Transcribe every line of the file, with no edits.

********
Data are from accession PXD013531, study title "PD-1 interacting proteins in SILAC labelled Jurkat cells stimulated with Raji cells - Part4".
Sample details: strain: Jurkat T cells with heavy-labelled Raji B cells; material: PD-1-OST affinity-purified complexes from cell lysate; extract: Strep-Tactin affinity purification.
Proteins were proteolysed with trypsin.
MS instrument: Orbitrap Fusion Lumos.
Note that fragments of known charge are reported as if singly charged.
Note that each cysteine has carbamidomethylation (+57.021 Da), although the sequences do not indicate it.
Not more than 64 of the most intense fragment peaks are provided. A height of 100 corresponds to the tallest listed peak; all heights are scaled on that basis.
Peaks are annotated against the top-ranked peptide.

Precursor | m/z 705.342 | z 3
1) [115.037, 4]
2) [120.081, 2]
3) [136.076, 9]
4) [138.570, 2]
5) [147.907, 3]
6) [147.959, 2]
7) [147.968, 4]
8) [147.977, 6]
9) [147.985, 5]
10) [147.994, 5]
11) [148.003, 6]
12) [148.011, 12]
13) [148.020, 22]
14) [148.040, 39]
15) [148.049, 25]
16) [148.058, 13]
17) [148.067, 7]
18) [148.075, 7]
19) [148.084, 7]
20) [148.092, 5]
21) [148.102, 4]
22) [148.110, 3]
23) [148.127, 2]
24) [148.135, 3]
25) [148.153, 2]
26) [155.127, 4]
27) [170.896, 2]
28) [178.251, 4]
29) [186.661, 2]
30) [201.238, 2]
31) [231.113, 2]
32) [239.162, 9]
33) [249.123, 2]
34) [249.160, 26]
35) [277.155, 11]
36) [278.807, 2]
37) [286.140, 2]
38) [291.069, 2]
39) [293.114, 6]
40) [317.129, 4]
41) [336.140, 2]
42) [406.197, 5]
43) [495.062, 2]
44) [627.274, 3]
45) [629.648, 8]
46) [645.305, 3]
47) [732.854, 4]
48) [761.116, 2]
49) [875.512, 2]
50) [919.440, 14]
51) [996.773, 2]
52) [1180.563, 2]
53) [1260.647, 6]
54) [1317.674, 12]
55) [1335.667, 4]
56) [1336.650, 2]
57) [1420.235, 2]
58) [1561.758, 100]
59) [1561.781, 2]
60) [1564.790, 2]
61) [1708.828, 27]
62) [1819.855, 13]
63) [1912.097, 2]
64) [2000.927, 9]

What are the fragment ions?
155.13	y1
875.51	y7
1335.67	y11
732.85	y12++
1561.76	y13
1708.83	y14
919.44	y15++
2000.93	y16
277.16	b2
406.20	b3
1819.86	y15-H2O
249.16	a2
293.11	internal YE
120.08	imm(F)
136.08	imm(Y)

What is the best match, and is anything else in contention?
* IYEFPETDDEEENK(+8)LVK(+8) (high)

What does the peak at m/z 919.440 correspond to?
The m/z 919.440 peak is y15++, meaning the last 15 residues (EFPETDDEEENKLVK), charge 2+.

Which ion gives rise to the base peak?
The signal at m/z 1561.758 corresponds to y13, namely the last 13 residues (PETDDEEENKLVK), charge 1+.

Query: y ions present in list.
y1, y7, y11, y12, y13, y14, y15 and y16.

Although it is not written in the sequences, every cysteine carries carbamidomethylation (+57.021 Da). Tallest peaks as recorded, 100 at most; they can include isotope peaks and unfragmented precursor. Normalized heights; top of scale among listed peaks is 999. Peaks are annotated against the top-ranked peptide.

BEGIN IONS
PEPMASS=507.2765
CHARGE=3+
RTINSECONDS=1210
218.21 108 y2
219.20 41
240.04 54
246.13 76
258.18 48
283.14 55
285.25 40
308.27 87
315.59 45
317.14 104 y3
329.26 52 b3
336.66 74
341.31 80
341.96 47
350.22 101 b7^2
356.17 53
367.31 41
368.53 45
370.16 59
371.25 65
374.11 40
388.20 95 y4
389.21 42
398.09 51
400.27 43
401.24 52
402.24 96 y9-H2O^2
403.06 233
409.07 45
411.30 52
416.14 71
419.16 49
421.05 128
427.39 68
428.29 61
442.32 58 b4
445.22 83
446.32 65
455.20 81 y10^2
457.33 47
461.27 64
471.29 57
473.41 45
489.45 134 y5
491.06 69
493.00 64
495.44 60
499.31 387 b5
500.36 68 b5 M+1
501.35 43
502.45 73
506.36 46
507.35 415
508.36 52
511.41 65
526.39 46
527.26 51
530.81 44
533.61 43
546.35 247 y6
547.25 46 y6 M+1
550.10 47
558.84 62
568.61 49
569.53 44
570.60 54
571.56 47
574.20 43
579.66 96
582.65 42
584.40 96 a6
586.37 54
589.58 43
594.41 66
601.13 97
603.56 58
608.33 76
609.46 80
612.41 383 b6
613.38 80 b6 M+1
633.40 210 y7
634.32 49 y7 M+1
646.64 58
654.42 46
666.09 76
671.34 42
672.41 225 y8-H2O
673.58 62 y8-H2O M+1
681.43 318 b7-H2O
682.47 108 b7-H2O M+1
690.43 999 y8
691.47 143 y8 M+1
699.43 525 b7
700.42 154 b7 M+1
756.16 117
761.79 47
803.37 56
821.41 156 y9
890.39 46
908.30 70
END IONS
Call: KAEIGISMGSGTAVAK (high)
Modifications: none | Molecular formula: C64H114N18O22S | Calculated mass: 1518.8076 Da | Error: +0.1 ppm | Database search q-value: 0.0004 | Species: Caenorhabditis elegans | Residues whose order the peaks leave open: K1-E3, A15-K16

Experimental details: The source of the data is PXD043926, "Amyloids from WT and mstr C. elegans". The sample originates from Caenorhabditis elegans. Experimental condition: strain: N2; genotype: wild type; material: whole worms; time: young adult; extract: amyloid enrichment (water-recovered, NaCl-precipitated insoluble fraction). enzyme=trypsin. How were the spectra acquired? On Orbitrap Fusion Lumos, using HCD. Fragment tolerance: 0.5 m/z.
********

Data are from accession PXD013531, study title "PD-1 interacting proteins in SILAC labelled Jurkat cells stimulated with Raji cells - Part4".
Sample details: strain: Jurkat T cells with heavy-labelled Raji B cells; material: PD-1-OST affinity-purified complexes from cell lysate; extract: Strep-Tactin affinity purification.
Proteins were proteolysed with trypsin.
MS instrument: Orbitrap Fusion Lumos.
Note that fragments of known charge are reported as if singly charged.
Note that each cysteine has carbamidomethylation (+57.021 Da), although the sequences do not indicate it.
Not more than 64 of the most intense fragment peaks are provided. A height of 100 corresponds to the tallest listed peak; all heights are scaled on that basis.
Peaks are annotated against the top-ranked peptide.

Precursor | m/z 705.342 | z 3
1) [115.037, 4]
2) [120.081, 2]
3) [136.076, 9]
4) [138.570, 2]
5) [147.907, 3]
6) [147.959, 2]
7) [147.968, 4]
8) [147.977, 6]
9) [147.985, 5]
10) [147.994, 5]
11) [148.003, 6]
12) [148.011, 12]
13) [148.020, 22]
14) [148.040, 39]
15) [148.049, 25]
16) [148.058, 13]
17) [148.067, 7]
18) [148.075, 7]
19) [148.084, 7]
20) [148.092, 5]
21) [148.102, 4]
22) [148.110, 3]
23) [148.127, 2]
24) [148.135, 3]
25) [148.153, 2]
26) [155.127, 4]
27) [170.896, 2]
28) [178.251, 4]
29) [186.661, 2]
30) [201.238, 2]
31) [231.113, 2]
32) [239.162, 9]
33) [249.123, 2]
34) [249.160, 26]
35) [277.155, 11]
36) [278.807, 2]
37) [286.140, 2]
38) [291.069, 2]
39) [293.114, 6]
40) [317.129, 4]
41) [336.140, 2]
42) [406.197, 5]
43) [495.062, 2]
44) [627.274, 3]
45) [629.648, 8]
46) [645.305, 3]
47) [732.854, 4]
48) [761.116, 2]
49) [875.512, 2]
50) [919.440, 14]
51) [996.773, 2]
52) [1180.563, 2]
53) [1260.647, 6]
54) [1317.674, 12]
55) [1335.667, 4]
56) [1336.650, 2]
57) [1420.235, 2]
58) [1561.758, 100]
59) [1561.781, 2]
60) [1564.790, 2]
61) [1708.828, 27]
62) [1819.855, 13]
63) [1912.097, 2]
64) [2000.927, 9]

What are the fragment ions?
155.13	y1
875.51	y7
1335.67	y11
732.85	y12++
1561.76	y13
1708.83	y14
919.44	y15++
2000.93	y16
277.16	b2
406.20	b3
1819.86	y15-H2O
249.16	a2
293.11	internal YE
120.08	imm(F)
136.08	imm(Y)

What is the best match, and is anything else in contention?
* IYEFPETDDEEENK(+8)LVK(+8) (high)

What does the peak at m/z 919.440 correspond to?
The m/z 919.440 peak is y15++, meaning the last 15 residues (EFPETDDEEENKLVK), charge 2+.

Which ion gives rise to the base peak?
The signal at m/z 1561.758 corresponds to y13, namely the last 13 residues (PETDDEEENKLVK), charge 1+.

Query: y ions present in list.
y1, y7, y11, y12, y13, y14, y15 and y16.

Although it is not written in the sequences, every cysteine carries carbamidomethylation (+57.021 Da). Tallest peaks as recorded, 100 at most; they can include isotope peaks and unfragmented precursor. Normalized heights; top of scale among listed peaks is 999. Peaks are annotated against the top-ranked peptide.

BEGIN IONS
PEPMASS=507.2765
CHARGE=3+
RTINSECONDS=1210
218.21 108 y2
219.20 41
240.04 54
246.13 76
258.18 48
283.14 55
285.25 40
308.27 87
315.59 45
317.14 104 y3
329.26 52 b3
336.66 74
341.31 80
341.96 47
350.22 101 b7^2
356.17 53
367.31 41
368.53 45
370.16 59
371.25 65
374.11 40
388.20 95 y4
389.21 42
398.09 51
400.27 43
401.24 52
402.24 96 y9-H2O^2
403.06 233
409.07 45
411.30 52
416.14 71
419.16 49
421.05 128
427.39 68
428.29 61
442.32 58 b4
445.22 83
446.32 65
455.20 81 y10^2
457.33 47
461.27 64
471.29 57
473.41 45
489.45 134 y5
491.06 69
493.00 64
495.44 60
499.31 387 b5
500.36 68 b5 M+1
501.35 43
502.45 73
506.36 46
507.35 415
508.36 52
511.41 65
526.39 46
527.26 51
530.81 44
533.61 43
546.35 247 y6
547.25 46 y6 M+1
550.10 47
558.84 62
568.61 49
569.53 44
570.60 54
571.56 47
574.20 43
579.66 96
582.65 42
584.40 96 a6
586.37 54
589.58 43
594.41 66
601.13 97
603.56 58
608.33 76
609.46 80
612.41 383 b6
613.38 80 b6 M+1
633.40 210 y7
634.32 49 y7 M+1
646.64 58
654.42 46
666.09 76
671.34 42
672.41 225 y8-H2O
673.58 62 y8-H2O M+1
681.43 318 b7-H2O
682.47 108 b7-H2O M+1
690.43 999 y8
691.47 143 y8 M+1
699.43 525 b7
700.42 154 b7 M+1
756.16 117
761.79 47
803.37 56
821.41 156 y9
890.39 46
908.30 70
END IONS
Call: KAEIGISMGSGTAVAK (high)
Modifications: none | Molecular formula: C64H114N18O22S | Calculated mass: 1518.8076 Da | Error: +0.1 ppm | Database search q-value: 0.0004 | Species: Caenorhabditis elegans | Residues whose order the peaks leave open: K1-E3, A15-K16

Experimental details: The source of the data is PXD043926, "Amyloids from WT and mstr C. elegans". The sample originates from Caenorhabditis elegans. Experimental condition: strain: N2; genotype: wild type; material: whole worms; time: young adult; extract: amyloid enrichment (water-recovered, NaCl-precipitated insoluble fraction). enzyme=trypsin. How were the spectra acquired? On Orbitrap Fusion Lumos, using HCD. Fragment tolerance: 0.5 m/z.